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Hier — 16 octobre 2021Microsoft

Dynamic Refresh Rate for Surface Pro 8, Laptop Studio begins to work

While not officially signed by Microsoft, Intel's latest drivers show that the new dynamic refresh feature is very close.

What you need to know

  • Intel's generic graphics for 10/14/2021 enable 'Dynamic Refresh Rate' for Windows 11.
  • The drivers let specific displays jump between 60 and 120 Hz automatically.
  • While it works on Surface Pro 8 and Laptop Studio, users need to install the drivers manually.
  • Once approved as stable, Microsoft will push the drivers out through Windows Update.

In June, we noted a new feature in Windows 11 called Dynamic Refresh Rate, which would allow PCs with high-refresh displays to jump dynamically between low and high-refresh based on scrolling, inking, or inactivity. We strongly hinted that new Surface products would likely embrace such technology, and sure enough, Surface Pro 8 and Surface Laptop Studio both have 120 Hz screens.

Despite the underlying technology being present, Dynamic Refresh Rate is not enabled on either new Surface is something coming later via an update. Today, users on reddit spotted Intel's latest generic display drivers and noticed that upon installation, a new option now appears enabling this new display option.

We've confirmed on Surface Pro 8 that the new drivers add the option for dynamic refresh rate found under Settings > Display > Advanced Display > Choose a refresh rate. Instead of just 60 Hz or 120 Hz, there is now a third option for Dynamic (60 Hz or 120 Hz) that was not present earlier.

Users must manually install the new Intel drivers.

The feature seems to work quite well, although more testing is needed for stability and to see any oddities with the drivers.

The drivers need to be manually installed (extract drivers from the zip file, upgrade driver through Device Manager) as the .exe installer will not work.

Microsoft releases its own "Surface-approved" graphics drivers through Windows Update after it has signed off on the drivers as being stable. It also removes things like the Intel Graphics Panel, which is auto-installed with these drivers.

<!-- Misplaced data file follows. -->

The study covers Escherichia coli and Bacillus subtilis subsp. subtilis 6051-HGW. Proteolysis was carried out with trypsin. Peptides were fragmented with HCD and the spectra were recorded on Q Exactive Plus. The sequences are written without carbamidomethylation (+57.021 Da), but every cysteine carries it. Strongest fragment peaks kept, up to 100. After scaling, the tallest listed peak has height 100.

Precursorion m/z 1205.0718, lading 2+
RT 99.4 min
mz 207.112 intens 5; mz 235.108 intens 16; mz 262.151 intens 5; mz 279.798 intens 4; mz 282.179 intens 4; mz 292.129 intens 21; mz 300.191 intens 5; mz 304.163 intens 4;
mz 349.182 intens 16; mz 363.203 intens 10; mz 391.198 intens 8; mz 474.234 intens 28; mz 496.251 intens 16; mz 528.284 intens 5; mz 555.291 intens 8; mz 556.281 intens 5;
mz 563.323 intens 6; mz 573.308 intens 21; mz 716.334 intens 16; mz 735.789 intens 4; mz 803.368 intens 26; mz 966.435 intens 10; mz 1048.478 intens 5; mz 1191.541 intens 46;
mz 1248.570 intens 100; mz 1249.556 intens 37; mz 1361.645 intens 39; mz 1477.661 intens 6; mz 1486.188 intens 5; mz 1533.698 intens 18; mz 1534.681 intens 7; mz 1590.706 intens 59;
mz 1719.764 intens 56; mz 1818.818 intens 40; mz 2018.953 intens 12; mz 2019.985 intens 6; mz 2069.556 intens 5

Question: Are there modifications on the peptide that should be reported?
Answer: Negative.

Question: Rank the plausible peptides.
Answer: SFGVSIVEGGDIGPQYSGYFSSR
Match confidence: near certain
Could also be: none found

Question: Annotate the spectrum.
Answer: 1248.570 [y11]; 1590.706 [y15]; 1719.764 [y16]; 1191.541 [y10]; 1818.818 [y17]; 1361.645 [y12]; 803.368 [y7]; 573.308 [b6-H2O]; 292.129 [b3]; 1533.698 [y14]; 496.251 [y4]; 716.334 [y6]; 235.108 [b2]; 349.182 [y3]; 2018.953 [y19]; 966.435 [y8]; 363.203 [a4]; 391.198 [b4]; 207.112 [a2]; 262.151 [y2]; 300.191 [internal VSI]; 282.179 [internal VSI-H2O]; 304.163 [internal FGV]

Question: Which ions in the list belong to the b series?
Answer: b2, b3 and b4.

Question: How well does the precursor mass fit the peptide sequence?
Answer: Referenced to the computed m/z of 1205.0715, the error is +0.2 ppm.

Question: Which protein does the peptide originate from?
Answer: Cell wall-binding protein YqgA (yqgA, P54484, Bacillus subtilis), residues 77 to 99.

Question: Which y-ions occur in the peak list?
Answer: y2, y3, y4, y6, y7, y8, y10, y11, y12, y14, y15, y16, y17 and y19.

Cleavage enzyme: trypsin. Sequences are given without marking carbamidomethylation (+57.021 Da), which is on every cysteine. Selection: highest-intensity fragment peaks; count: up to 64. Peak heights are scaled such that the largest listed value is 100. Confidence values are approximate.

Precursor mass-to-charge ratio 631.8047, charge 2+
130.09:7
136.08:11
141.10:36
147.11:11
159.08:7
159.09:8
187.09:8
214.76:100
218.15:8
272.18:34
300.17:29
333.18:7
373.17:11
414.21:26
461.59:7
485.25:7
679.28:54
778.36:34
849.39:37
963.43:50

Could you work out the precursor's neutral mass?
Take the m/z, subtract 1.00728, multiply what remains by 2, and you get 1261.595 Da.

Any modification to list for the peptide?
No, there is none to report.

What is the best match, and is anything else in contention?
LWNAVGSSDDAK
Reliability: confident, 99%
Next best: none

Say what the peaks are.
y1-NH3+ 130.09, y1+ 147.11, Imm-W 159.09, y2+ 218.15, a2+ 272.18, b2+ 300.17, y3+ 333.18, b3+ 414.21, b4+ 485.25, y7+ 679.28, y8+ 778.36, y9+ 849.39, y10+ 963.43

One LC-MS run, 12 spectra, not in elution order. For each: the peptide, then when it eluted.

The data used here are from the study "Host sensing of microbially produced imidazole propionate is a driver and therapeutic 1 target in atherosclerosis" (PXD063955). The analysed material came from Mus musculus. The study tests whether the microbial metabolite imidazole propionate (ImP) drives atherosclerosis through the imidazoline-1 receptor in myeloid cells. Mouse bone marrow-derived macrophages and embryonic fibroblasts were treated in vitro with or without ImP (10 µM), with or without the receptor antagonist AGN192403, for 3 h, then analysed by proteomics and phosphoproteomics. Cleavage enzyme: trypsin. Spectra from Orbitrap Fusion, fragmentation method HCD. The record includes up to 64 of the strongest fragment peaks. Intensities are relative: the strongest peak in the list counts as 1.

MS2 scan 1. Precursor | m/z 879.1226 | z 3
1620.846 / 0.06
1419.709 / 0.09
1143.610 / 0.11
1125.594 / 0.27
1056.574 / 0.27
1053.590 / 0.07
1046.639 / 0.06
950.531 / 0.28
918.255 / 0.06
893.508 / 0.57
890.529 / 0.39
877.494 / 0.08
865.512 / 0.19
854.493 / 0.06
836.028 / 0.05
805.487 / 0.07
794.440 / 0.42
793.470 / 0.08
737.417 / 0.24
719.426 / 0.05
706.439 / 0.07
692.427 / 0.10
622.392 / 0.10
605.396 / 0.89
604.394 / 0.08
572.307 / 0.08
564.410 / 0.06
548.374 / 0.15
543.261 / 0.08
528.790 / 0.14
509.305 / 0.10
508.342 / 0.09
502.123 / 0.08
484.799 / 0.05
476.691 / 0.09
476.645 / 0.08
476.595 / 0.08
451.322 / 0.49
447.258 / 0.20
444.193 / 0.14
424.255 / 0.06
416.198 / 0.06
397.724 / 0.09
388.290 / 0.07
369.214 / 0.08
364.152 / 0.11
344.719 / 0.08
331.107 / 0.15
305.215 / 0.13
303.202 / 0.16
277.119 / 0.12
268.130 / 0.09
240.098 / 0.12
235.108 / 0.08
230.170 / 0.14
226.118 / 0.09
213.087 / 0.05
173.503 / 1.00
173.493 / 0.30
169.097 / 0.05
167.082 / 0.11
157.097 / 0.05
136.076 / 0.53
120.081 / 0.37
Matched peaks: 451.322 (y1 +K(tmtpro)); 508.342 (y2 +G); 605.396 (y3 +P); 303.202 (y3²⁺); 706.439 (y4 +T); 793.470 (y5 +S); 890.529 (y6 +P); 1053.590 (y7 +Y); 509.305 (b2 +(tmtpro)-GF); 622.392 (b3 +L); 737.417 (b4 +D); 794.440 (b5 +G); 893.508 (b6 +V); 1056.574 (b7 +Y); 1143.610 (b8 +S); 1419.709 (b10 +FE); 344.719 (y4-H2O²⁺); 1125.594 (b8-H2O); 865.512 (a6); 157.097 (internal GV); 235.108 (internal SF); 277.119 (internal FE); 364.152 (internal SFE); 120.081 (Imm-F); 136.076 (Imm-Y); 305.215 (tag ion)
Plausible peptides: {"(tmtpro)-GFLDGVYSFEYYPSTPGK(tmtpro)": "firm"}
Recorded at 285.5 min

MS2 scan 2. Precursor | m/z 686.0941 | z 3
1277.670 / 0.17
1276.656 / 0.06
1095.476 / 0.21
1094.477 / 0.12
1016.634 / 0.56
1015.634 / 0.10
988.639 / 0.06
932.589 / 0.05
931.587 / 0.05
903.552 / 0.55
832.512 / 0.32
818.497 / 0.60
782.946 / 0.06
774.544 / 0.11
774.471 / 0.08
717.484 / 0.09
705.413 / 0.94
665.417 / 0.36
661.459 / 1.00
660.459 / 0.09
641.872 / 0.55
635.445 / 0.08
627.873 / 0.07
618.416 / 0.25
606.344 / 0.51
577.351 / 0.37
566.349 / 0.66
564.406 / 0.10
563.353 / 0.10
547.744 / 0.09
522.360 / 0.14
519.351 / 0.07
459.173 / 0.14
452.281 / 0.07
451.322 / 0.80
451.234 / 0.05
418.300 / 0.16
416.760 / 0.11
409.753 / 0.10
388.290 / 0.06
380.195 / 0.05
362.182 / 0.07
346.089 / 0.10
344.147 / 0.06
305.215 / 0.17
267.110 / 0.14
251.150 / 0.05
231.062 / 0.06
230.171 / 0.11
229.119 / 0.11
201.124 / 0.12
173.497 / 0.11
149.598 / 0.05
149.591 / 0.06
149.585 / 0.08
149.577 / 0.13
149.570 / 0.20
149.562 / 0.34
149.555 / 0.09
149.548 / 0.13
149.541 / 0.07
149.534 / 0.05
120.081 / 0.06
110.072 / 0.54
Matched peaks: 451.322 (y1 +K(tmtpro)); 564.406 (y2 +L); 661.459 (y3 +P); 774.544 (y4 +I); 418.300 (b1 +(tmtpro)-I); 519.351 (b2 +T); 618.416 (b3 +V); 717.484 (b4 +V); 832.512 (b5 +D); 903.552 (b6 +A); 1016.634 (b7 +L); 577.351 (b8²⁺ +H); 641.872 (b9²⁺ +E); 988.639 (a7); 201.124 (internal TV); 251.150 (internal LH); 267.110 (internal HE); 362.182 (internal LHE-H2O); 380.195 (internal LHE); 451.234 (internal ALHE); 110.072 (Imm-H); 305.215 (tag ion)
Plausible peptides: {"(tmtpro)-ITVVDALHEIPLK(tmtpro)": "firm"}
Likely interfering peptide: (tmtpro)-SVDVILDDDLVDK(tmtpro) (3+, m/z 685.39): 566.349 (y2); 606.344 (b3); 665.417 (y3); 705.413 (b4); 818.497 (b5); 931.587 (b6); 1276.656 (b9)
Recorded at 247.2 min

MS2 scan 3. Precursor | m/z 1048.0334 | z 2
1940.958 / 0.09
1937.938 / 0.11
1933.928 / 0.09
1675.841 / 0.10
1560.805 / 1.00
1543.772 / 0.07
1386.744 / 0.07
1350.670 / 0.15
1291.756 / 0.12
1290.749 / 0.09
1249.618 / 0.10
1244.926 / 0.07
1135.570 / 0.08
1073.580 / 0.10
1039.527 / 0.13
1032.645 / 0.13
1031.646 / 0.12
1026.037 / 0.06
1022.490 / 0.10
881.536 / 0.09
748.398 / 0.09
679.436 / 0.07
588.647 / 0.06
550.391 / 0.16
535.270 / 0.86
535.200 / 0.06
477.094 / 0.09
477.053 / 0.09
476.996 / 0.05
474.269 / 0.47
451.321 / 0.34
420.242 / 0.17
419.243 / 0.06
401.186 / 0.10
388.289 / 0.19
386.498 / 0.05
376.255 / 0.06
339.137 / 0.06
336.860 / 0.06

As a rule of thumb, most users should hold off until Microsoft releases its Surface-approved drivers. These new Intel ones could cause unforeseen issues, especially if someone picks the wrong driver to update or the drivers themselves cause a conflict.

However, the good news is it seems Dynamic Refresh Rate for Windows 11 devices (those with 90Hz or higher displays) is right around the corner. We'll likely see many more laptops announced in the coming months that support this feature, which improves inking (reduced latency) and makes scrolling and OS animations a bit smoother while also helping to mitigate the hit on battery life.

À partir d’avant-hierMicrosoft

How to upgrade Surface Pro 8's SSD and which you should buy

Upgrading your Surface Pro 8's internal storage to a larger, faster drive is easy if you know what you're doing.

Perhaps one of the most significant and welcomed changes to Surface Pro 8 — besides Thunderbolt 4 and a 120Hz display — is the arrival of a removable SSD. While designed primarily for security concerns, regular consumers can take matters into their hands to upgrade the SSD to a larger size and even gain some speed. It's a fantastic feature since you can save yourself hundreds of dollars if you plan your Surface Pro 8 purchase and SSD upgrade.

But what about the details around such a procedure? What tools do you need? Should you re-paste the thermal enclosure for the SSD? And how do you get Windows 11 onto the new SSD?

All these questions and more are answered in this new guide on how (and why) you want to upgrade your Surface Pro 8's SSD. And if you have a Surface Pro X, we have a separate, but similar guide for that one too.

Time estimate for actual upgrade: < 20 minutes.

Jump to:

Why upgrade your Surface Pro 8 SSD?

Before we begin, let us discuss why you want to upgrade the internal storage to Surface Pro 8.

There are two reasons to consider, with the first being the most obvious:

  1. You want more internal storage.
  2. You want a (slightly) faster SSD.

The first reason is self-evident. You bought a Surface Pro 8 with 128 or 256GB of storage, and you want more. Maybe you want 512GB or even 1TB.

Indeed, you could buy the 128GB Surface Pro 8 ($1,099) and, for less than $200, get to 1TB if you upgrade it yourself. If you want Microsoft to preconfigure your 1TB option, you need to drop $2,199. It even works if you want that entry-level i7/16GB/256GB model ($1,599). Tossing in a third-party 1TB SSD costs you $1,800 versus $2,199 from Microsoft.

A faster SSD is less of a reason to upgrade and should be seen as a side benefit. Typically, doubling or even quadrupling your storage also improves the read and write performance due to the parallel nature of how flash storage is accomplished. Surface Pro 8's default SSD is, at best, mid-range by today's standards. Popping in more storage could yield +500MB/s improve sequential read scores, which does make everything feel just a smidge snappier.

Which SSD to buy?

Western Digital 1TB CH SN530 SSD for $117 — what's the catch?

Picking which SSD to get for Surface Pro 8 is the tricky part. It's different from buying a standard laptop SSD as Surface Pro 8 (and Pro X) use M.2 2230 PCIe SSD, which are much smaller. The market for such chips is also much tinier, hence why I can't just point you to Amazon and tell you to buy a specific model.

The easiest to recommend is a Toshiba/Kioxia BG4 M.2 2230 PCIe SSD. It gets excellent performance, and it just works. But, Toshiba does not direct-sell to consumers. Instead, it is an OEM part that must be purchased through business channels like Dell or on eBay if you are savvy. The key is to use the product SKU to find the version you want:

  • KBG40ZNS256G TOSHIBA BG4 256G PCI-E NVME 2230 SSD (CLASS 35)
  • KBG40ZNS512G TOSHIBA BG4 512G PCI-E NVME 2230 SSD (CLASS 35)
  • KBG40ZNS1T02 TOSHIBA BG4 1TB PCI-E NVME 2230 SSD (CLASS 35)